Getting young people active and engaged can be one of the most challenging tasks social care staff face on a daily basis.  Often the backgrounds of young people have been chaotic and unpredictable.  Embedding positive attitudes to a healthy lifestyle should start from the moment a young person is placed and continue throughout their time in placement.

As a social care provider you are committed to ensuring that the health of young people is a high priority and a constant focus of the staff group’s attention. This is achieved in part by embedding the key messages contained within health and well-being outcomes.

The primary role of staff is to make sure that young people are as physically and mentally healthy as is possible.  At a basic level this includes providing good nutrition, ensuring adequate sleep, and a proper regard for safety at all times.

With these desired outcomes in mind,  aim to promote healthy lifestyles for young people by providing them with opportunities to enjoy a range of leisure and sporting activities and to work with them to ensure they possess the personal skills to enjoy a healthy lifestyle.

The service should ensure each young person is provided with access to a healthy diet through the construction of varied, healthy menus that are monitored for their content by both the Manager who is assisted by advice from a nutritionist that is sought on a regular basis. Young people are to be provided with fresh fruit and vegetables daily.

Nutrition and Diet

Diet does not solely mean losing weight. It describes the mixture of foods that a person eats. The connection between diet, exercise and health is now undeniable. For young people, diet is vitally important as it can shape their eating habits into adulthood.

Young people should be encouraged to eat a well balanced diet. This should consist of protein (meat, cheese, fish, pulses, eggs, and nuts), carbohydrates (cereals, pasta, rice, potatoes, and bread), fats (vegetable/olive oils, butter/margarine, and oily fish), fibre (fruit, vegetables, and whole-grains), vitamins and minerals (contained naturally in a well-balanced diet).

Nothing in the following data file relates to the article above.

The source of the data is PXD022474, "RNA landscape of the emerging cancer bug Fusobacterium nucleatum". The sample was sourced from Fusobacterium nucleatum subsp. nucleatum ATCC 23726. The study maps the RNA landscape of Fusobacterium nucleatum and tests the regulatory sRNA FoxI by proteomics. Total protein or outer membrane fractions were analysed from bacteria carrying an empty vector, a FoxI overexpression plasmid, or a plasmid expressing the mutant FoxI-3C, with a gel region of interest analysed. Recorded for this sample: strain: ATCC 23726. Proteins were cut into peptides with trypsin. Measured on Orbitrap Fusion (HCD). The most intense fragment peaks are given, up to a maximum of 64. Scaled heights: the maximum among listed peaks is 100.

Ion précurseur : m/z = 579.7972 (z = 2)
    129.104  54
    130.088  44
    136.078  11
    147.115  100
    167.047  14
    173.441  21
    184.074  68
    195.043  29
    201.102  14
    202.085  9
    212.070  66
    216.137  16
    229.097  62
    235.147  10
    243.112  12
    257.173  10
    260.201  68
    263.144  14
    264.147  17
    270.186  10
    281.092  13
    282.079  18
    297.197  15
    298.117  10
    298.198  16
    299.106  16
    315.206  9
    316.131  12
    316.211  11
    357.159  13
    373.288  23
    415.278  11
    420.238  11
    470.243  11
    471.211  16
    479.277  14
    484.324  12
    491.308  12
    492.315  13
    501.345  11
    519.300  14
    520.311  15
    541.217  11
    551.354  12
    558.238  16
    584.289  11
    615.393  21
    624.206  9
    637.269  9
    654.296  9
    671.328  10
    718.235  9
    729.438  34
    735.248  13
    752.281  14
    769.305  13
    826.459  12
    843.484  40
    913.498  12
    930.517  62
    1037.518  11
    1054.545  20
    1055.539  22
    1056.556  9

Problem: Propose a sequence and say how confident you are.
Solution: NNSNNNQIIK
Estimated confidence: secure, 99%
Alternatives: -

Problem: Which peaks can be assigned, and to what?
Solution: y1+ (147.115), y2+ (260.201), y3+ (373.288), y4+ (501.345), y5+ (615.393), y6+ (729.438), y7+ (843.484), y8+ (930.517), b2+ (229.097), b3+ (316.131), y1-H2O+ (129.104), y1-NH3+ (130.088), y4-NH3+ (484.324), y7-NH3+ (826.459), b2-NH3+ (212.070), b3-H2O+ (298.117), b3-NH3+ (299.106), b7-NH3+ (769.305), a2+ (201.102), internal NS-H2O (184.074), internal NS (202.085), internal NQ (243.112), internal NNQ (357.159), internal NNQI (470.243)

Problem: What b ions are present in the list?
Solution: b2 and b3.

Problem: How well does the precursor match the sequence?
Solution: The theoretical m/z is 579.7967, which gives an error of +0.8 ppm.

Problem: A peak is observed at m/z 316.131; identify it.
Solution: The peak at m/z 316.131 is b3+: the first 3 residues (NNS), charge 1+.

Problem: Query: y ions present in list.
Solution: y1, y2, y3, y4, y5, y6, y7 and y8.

Bread, other cereals and potatoes – plenty of these will aid a well-balanced diet although too much bread of course can promote weight gain.

Fats & sugar - foods containing fat or sugar should be eaten in moderation and lower fat alternatives are preferable.

Fruit and vegetables – a performance indicator of Every Child Matters is that all young people should eat at least five portions a day. Canned tomatoes and baked beans count as do glasses of fresh fruit juice (although they contain much less fibre than a piece of fruit) and surprisingly, better quality tomato ketchup.

Meat, fish and alternatives – young people should eat moderate amounts of these and eat lower fat versions where possible. Oily fish is a good source of Omega 3.

Milk and dairy foods – young people should be encouraged to eat or drink moderate amounts of these and provided with lower fat versions whenever possible. 

Vegetarianism - in order to ensure an adequate intake of essential amino acids, at least two different types of protein (pulses, Quorn, tofu, soy protein meat substitutes) should be provided as an alternative to meat.

Food and mealtimes – these can be an emotive issue for many young people, particularly those who are traumatised for whatever reason. Behaviours can include hoarding, refusing, overeating, finickiness, vomiting, stealing. These behaviours may be reflecting inner trauma and have nothing to do with appetite or food preference. Whatever the reason it is always best to avoid confrontation.

Exercise

Because of a change in lifestyles, it is widely accepted that young people as a whole are not as fit as they were in the past. Regular exercise is just as important for adults as it is for young people and is therefore something that can be undertaken together between staff and young people.

  • Simple exertions such as walking, running, jumping, bike riding, swimming, football etc. can help keep the lungs, muscles, joints, heart and circulation working efficiently and healthily.
  • Wherever possible, young people should be encouraged to walk to their appointments instead of being transported by car.
  • Staff are expected to encourage young people to participate in leisure activities that will provide them with regular exercise.

Personal Hygiene

Not all young people have developed good routines around personal hygiene.

Young people should be supported to understand the importance of washing, including after they have used the toilet. Equally, taking a regular bath or shower and changing into clean clothes should be stressed, not only from a hygiene viewpoint, but also because of the social consequences.

This is difficult for some young people who have a very low self- image and cannot see the importance of keeping themselves clean. This can be a difficult area for staff to deal with, but it cannot be used as an excuse to avoid dealing with the issue.

This is only a snapshot of the full guidance and information contained in the health and well-being policy and guidance for staff.  It should be used in tandem with the full policy and be implemented alongside the relevant plans for individual young people.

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